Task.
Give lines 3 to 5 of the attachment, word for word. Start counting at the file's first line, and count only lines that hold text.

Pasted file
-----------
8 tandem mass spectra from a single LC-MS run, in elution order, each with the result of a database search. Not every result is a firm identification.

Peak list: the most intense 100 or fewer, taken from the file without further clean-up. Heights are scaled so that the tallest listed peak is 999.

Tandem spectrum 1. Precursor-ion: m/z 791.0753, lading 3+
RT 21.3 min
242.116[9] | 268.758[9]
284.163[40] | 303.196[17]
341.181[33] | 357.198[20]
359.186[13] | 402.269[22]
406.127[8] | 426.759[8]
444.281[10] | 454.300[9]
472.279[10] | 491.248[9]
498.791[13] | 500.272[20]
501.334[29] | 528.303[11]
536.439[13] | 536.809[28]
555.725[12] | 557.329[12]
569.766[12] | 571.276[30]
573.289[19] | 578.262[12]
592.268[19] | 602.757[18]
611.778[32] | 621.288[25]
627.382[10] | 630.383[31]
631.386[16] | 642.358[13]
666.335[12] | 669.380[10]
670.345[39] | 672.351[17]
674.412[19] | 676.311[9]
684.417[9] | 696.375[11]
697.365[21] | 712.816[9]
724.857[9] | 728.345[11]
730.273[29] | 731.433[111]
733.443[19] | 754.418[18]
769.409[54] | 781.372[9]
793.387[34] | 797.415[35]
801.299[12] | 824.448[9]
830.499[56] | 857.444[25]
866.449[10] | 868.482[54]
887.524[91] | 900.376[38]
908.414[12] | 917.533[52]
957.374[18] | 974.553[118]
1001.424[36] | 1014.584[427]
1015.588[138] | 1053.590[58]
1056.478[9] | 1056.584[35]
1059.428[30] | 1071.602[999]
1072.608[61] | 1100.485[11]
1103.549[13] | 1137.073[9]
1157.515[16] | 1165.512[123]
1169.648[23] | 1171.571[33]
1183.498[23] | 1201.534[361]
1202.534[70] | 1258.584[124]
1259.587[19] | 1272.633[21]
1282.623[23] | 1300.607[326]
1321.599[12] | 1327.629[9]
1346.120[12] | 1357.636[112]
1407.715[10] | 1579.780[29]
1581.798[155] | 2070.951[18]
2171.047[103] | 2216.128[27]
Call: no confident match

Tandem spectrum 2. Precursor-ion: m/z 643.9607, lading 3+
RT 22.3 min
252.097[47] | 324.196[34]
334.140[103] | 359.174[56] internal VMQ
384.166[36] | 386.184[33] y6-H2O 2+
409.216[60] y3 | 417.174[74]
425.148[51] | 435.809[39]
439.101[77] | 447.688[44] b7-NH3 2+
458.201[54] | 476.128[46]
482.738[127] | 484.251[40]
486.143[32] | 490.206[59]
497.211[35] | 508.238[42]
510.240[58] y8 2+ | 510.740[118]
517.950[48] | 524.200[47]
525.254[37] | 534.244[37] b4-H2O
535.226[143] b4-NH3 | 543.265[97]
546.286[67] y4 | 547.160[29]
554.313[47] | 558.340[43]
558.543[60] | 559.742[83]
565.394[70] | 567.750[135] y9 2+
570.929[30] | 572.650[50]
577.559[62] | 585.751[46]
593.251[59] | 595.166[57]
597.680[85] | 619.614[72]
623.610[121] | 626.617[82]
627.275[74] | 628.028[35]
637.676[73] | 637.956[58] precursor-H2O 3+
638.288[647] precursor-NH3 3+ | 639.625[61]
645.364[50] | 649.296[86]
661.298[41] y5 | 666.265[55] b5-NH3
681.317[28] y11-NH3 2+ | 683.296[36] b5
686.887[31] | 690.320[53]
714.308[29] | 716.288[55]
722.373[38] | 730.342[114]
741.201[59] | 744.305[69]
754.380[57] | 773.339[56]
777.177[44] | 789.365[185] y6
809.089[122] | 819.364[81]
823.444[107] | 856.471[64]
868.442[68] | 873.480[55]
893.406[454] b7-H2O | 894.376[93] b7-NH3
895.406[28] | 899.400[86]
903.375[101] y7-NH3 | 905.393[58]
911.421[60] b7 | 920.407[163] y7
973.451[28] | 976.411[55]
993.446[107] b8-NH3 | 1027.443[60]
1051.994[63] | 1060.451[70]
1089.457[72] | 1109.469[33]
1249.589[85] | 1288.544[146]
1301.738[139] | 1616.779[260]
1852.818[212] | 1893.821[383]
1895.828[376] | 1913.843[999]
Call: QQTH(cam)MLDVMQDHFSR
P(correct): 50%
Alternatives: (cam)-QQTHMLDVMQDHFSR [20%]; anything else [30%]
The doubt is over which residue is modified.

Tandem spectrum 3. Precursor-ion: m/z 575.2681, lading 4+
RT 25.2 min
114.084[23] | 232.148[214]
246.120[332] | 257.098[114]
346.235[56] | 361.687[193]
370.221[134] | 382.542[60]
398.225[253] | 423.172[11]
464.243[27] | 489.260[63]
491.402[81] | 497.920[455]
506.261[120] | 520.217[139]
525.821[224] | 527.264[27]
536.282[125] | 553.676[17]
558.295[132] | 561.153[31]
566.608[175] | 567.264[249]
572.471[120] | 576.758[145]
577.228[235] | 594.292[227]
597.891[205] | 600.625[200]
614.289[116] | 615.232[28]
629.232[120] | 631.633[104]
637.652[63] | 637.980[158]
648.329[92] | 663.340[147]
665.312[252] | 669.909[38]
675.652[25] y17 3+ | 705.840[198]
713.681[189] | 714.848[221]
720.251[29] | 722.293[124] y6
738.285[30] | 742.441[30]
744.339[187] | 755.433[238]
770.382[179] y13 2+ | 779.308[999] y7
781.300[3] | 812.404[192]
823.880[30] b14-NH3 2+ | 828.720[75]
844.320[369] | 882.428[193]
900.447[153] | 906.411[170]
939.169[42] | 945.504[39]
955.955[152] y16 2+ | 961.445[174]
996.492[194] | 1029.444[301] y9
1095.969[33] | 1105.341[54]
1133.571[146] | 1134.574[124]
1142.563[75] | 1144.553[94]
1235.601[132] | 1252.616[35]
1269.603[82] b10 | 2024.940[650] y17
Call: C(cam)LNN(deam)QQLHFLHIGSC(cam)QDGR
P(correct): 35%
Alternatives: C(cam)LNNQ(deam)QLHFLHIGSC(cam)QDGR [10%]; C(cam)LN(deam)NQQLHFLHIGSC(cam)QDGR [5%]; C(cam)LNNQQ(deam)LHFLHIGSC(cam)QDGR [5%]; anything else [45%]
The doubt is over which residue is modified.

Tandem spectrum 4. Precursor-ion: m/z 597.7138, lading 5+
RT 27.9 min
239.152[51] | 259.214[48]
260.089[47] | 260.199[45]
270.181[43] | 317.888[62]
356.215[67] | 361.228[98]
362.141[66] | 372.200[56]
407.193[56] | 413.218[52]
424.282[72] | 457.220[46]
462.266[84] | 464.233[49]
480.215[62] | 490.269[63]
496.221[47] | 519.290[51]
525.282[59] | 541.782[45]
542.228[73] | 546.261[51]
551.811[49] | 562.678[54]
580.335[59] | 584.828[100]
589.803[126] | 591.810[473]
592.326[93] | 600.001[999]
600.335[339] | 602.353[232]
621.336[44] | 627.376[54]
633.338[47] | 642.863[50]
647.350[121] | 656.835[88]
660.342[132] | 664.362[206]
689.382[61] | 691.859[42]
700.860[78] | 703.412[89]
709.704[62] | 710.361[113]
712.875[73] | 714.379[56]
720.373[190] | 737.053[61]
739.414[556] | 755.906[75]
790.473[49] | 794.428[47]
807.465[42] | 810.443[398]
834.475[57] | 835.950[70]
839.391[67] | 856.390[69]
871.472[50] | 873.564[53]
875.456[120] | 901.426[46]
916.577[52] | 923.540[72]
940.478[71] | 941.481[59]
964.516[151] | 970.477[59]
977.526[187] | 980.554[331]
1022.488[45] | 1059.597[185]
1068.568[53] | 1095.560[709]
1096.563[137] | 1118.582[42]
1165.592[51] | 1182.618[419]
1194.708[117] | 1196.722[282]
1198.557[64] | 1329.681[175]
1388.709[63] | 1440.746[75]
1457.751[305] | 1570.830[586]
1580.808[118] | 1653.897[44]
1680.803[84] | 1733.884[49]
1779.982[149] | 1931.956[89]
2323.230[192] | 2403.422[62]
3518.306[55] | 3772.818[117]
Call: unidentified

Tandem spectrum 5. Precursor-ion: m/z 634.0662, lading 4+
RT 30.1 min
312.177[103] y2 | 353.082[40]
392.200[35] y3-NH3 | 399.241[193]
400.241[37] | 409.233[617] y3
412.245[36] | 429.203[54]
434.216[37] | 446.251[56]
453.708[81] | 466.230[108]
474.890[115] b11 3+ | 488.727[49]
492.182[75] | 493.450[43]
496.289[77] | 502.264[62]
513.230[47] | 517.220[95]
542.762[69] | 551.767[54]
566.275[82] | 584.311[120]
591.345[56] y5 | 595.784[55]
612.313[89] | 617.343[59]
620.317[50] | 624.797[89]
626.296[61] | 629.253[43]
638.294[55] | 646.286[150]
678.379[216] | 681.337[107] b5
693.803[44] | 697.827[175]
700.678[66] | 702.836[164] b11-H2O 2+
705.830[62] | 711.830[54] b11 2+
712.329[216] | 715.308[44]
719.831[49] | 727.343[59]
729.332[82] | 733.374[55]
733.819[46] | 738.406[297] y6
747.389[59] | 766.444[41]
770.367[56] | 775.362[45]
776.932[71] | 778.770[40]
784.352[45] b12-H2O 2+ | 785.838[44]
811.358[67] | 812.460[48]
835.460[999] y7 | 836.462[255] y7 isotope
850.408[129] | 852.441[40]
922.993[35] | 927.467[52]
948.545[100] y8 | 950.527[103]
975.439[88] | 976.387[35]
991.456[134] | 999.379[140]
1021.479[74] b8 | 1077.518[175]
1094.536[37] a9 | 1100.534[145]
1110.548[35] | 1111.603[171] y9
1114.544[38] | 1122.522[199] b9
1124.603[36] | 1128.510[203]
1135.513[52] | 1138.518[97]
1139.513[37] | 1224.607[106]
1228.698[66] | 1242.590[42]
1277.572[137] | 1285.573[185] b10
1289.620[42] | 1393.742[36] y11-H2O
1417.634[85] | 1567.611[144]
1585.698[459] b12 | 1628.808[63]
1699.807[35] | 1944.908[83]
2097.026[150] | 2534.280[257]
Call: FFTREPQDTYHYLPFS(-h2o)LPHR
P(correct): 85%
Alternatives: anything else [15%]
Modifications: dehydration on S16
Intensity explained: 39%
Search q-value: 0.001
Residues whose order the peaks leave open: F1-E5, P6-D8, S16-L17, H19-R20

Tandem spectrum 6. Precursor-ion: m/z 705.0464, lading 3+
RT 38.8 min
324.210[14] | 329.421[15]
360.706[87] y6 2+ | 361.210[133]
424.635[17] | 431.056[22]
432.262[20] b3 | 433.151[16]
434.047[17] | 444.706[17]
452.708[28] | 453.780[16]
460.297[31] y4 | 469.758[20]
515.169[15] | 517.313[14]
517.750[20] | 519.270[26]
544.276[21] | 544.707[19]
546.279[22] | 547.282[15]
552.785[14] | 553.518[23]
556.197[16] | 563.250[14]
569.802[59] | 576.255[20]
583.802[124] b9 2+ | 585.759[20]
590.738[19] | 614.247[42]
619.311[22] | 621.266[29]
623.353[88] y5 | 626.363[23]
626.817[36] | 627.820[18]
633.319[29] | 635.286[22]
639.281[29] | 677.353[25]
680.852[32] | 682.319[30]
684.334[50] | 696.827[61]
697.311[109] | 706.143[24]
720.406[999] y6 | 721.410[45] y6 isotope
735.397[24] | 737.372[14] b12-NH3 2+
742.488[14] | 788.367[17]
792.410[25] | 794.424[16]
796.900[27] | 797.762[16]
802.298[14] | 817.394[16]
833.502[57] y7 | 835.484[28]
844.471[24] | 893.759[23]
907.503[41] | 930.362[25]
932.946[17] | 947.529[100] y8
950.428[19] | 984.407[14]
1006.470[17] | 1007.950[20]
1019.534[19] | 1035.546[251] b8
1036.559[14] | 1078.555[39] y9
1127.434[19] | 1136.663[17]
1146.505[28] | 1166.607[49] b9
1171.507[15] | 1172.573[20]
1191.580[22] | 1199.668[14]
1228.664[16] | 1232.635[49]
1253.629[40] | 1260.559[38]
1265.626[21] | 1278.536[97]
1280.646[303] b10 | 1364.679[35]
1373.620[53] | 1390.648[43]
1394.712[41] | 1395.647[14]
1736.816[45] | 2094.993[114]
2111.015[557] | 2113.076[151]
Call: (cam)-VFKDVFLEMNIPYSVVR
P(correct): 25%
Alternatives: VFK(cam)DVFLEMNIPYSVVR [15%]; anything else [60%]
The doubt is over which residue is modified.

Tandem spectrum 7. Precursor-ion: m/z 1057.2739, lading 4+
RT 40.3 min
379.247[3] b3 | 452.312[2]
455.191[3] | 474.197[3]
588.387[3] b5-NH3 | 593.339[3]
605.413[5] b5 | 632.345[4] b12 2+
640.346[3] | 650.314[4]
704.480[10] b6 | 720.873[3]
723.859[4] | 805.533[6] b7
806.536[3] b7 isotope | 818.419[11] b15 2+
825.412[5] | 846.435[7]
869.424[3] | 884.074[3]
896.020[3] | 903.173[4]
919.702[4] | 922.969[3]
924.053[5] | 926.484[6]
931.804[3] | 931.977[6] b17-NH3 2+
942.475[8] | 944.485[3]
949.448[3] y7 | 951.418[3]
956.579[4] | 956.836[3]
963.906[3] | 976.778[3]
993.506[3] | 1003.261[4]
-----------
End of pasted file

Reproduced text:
Tandem spectrum 1. Precursor-ion: m/z 791.0753, lading 3+
RT 21.3 min
242.116[9] | 268.758[9]